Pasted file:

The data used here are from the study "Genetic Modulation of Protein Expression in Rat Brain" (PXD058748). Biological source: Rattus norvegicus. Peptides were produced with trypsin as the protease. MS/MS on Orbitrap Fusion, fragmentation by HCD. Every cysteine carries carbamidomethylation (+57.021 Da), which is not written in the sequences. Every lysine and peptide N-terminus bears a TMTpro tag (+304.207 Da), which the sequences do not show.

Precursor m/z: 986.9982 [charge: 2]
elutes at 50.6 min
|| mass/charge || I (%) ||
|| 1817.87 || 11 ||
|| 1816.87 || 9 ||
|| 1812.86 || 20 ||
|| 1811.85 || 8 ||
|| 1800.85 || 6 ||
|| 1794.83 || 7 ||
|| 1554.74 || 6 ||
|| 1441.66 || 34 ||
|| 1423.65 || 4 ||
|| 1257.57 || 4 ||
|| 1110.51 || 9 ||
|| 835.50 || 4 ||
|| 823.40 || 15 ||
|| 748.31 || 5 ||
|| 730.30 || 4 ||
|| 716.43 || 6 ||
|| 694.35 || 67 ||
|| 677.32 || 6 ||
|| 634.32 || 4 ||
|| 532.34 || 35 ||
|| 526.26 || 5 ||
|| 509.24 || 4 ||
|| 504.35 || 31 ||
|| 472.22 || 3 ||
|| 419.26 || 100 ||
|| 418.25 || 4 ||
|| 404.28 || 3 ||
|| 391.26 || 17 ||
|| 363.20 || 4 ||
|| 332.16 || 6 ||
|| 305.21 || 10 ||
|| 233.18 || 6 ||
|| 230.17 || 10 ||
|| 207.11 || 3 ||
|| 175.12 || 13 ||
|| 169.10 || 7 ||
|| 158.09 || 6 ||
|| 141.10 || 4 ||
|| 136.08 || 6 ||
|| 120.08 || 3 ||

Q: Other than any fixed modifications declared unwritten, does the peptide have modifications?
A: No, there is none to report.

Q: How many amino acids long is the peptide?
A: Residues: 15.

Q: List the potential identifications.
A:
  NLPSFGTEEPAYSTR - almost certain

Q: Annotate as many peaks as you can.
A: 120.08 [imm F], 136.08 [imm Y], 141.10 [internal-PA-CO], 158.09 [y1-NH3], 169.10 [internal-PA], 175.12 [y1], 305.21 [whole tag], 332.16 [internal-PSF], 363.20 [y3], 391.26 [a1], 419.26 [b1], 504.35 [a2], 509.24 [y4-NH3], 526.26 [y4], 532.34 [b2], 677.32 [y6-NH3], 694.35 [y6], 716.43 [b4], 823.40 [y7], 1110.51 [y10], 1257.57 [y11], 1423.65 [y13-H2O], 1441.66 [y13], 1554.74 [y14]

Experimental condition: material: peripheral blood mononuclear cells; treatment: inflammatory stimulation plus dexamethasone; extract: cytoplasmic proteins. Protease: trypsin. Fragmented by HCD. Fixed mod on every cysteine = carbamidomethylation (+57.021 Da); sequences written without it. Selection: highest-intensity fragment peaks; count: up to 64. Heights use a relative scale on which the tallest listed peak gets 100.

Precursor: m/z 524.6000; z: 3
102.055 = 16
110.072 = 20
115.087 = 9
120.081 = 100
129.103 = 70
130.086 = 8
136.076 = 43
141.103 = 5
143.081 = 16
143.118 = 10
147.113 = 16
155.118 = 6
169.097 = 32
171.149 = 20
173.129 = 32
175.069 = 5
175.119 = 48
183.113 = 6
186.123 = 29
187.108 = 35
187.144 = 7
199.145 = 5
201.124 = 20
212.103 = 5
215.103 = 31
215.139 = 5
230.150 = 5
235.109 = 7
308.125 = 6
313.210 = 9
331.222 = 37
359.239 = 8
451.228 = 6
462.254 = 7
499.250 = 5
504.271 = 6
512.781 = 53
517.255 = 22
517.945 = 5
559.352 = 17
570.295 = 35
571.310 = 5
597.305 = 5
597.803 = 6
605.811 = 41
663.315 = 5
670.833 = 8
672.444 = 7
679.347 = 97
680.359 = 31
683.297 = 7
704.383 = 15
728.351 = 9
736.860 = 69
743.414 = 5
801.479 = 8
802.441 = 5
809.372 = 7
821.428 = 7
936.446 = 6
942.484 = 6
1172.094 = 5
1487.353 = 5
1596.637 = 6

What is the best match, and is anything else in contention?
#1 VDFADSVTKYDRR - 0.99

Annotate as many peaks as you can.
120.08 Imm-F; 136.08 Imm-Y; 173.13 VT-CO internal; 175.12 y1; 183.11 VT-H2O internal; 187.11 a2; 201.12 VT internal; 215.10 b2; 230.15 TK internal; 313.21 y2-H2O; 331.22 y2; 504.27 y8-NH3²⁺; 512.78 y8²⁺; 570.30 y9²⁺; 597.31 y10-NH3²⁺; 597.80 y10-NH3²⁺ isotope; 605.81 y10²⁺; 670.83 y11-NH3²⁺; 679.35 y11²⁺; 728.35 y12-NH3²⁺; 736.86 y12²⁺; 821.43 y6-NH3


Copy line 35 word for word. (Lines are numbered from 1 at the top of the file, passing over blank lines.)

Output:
|| 305.21 || 10 ||